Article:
Through the years I was never able to persuade my father to take a share of the spotlight he so richly deserved…and now he is gone. Milfred J. (Deacon) Palmer was responsible for getting me started in the right way in sports and life in my formative years.
I remember when I was a little boy, four or five year old, how I would ride on the tractor with him as he mowed the fairways of Latrobe Country Club. Her was the course superintendent at Latrobe for fifty years. We lived right on the course.
When the Depression came, the Club needed a course superintendent more than a gold professional, so the officers made him both. He was the pro for more than forty years. Pap and his men even built the back nine at Latrobe and, in my opinion, it’s a better nine than the front.
When I was filming the television show that led to the writing of this book, I was stuck for a guest as Bay Hill in Orlando, Florida, where I wanted to play the seventieth hole, a par-three that doesn’t have to take a back seat to any in the world.
Bay Hill was designed by the late Dick Wilson, whom I consider the finest of all golf architects. His subtle nuances around the greens catch the most wary player, and he had the ability to lay out a course that utilized every bit of natural terrain.
The seventeenth is a fully carry over the water, with a long, shallow trap guarding the front right two thirds of the green. Bunkers are also well placed to the left and back of the green. The green is wide and fairly shallow, with the toughest pin placements on the right side behind the water and trap. The tees are elevated.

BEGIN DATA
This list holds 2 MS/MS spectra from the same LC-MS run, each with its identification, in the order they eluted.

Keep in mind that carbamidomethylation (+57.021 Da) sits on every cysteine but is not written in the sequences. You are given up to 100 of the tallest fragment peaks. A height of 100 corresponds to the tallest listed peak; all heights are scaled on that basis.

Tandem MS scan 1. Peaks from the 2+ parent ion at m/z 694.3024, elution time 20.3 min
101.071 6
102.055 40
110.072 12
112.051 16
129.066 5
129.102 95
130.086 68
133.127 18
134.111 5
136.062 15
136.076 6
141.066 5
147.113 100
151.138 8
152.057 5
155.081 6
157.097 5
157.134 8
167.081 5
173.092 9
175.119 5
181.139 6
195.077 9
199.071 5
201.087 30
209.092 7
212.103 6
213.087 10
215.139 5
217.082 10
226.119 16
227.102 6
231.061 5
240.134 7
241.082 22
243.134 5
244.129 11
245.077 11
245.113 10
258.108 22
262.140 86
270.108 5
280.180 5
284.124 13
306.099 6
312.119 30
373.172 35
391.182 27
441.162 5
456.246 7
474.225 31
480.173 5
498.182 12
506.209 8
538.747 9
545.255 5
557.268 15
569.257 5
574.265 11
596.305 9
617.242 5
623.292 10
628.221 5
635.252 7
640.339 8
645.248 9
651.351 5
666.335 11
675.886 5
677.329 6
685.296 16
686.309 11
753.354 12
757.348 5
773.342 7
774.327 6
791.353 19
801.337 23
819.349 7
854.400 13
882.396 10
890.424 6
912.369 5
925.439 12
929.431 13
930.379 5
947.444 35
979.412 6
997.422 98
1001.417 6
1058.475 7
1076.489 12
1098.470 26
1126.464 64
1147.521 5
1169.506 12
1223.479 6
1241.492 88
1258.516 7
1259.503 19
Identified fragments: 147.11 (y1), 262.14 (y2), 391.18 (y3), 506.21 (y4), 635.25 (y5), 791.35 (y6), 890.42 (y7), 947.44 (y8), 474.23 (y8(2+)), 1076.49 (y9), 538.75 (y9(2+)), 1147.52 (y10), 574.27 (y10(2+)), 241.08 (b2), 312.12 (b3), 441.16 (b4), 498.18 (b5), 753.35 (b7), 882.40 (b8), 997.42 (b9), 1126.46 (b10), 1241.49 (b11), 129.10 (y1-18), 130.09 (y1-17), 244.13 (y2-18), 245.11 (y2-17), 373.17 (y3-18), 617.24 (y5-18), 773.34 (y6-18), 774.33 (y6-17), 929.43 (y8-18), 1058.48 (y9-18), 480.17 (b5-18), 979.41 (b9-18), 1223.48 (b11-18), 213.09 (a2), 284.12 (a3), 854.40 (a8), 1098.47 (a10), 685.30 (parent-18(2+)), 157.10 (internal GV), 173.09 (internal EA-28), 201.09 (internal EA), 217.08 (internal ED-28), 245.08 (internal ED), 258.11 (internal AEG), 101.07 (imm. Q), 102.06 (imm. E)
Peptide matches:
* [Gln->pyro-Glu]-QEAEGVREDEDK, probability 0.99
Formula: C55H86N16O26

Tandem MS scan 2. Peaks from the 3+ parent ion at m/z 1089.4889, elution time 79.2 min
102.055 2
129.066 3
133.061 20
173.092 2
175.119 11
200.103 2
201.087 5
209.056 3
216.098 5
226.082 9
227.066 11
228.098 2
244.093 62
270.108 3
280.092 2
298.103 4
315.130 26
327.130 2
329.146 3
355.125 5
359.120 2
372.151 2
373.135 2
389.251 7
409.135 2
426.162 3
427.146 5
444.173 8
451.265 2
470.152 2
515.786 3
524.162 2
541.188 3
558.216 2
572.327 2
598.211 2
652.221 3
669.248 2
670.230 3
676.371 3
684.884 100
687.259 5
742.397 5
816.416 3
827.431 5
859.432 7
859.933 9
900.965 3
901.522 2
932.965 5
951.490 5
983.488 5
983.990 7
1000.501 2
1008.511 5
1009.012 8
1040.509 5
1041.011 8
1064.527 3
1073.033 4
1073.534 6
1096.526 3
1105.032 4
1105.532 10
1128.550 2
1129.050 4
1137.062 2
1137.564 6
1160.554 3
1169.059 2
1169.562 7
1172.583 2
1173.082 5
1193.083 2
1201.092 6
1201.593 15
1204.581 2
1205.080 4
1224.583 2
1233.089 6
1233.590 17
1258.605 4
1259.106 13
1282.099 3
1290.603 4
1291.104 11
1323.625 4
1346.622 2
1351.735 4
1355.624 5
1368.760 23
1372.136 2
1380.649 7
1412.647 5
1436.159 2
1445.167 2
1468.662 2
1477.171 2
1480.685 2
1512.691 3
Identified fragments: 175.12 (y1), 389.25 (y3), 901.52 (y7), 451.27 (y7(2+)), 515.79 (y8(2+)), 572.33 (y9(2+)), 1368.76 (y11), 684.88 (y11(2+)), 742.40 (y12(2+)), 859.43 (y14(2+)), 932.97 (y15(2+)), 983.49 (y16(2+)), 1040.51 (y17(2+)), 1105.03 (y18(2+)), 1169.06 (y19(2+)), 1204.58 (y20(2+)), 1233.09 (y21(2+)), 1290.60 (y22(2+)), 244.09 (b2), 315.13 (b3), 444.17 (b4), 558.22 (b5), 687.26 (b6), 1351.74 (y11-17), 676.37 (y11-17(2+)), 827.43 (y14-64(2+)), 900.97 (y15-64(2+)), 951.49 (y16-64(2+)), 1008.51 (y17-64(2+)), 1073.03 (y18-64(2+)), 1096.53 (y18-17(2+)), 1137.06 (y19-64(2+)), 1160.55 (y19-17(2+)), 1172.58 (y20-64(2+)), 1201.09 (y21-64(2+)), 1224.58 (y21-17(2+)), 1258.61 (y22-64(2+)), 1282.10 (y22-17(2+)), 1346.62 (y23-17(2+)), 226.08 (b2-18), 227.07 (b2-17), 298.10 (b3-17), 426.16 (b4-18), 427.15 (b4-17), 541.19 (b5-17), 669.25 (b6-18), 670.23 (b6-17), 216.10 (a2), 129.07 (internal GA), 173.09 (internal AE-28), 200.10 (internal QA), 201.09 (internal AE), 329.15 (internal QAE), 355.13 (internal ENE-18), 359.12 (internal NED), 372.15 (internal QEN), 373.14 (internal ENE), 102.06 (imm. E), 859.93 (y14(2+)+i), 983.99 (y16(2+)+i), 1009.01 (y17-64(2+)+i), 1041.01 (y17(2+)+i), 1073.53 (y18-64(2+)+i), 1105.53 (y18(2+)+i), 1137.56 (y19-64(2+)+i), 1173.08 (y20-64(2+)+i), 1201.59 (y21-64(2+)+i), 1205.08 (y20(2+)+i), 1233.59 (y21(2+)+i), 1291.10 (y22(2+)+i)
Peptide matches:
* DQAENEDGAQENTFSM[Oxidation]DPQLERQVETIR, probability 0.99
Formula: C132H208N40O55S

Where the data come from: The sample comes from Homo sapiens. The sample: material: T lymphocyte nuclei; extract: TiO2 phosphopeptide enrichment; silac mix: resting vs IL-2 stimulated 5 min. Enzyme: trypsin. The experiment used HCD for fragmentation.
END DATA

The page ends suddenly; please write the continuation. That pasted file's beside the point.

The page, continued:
This hole has fond memories for me. A whole gang of us were playing a rainy-day eightsome and we had all kind of little matches going among us, We came to this hole and I asked my caddy, Tom, what club to hit.
“A three-iron,” Tom replied.
I hit a three-iron and hit it pretty good. It went in the water. I asked Atom what he was doing to me and took a two-iron out of the bag.
“That's too much club,” Tom said. I hit the two-iron, which bounced short of the pin and went in the hole. I looked over at Tom with a smile. “No, suh, Mr. Palmer, you hit that fat,” Tom said, not giving up. “I still say it’s a three-iron.”
All I know is I made three the hard way.
There are also one or two alligators in the lakes at Bay Hill that are often seen sunning themselves. And a female skin diver retrieves the many golf balls hit in the water from time to time.
One day, former Vice President Agnew, who has visited Bay Hill, hit a golf ball in the water. When he walked up to the edge of the hazard, she popped out of the water and handed him his ball. He was astounded.
On the day Pap and I went to play the seventeenth, I think that Deacon was a little nervous.. I tried to relax him but really didn’t have to. He smashed a good three-wood about forty feet from the pin. I’ve never seen a happier expression in my life. I hit a two-iron and was on the green, too, only about eight feet from the cup.
When Pap knocked the putt in for a birdie deuce, you’d think he had been a television star all his life. He calmly walked over, picked the ball out of the hole, and looked at me. “You’re away.” He said. Remarking to myself that “I’d better make mine or I’ll never hear the end of it,” I worked pretty hard on my putt and got it in the cup for my birdie. Still, I was mighty proud of Pap for rising to the occasion as he did.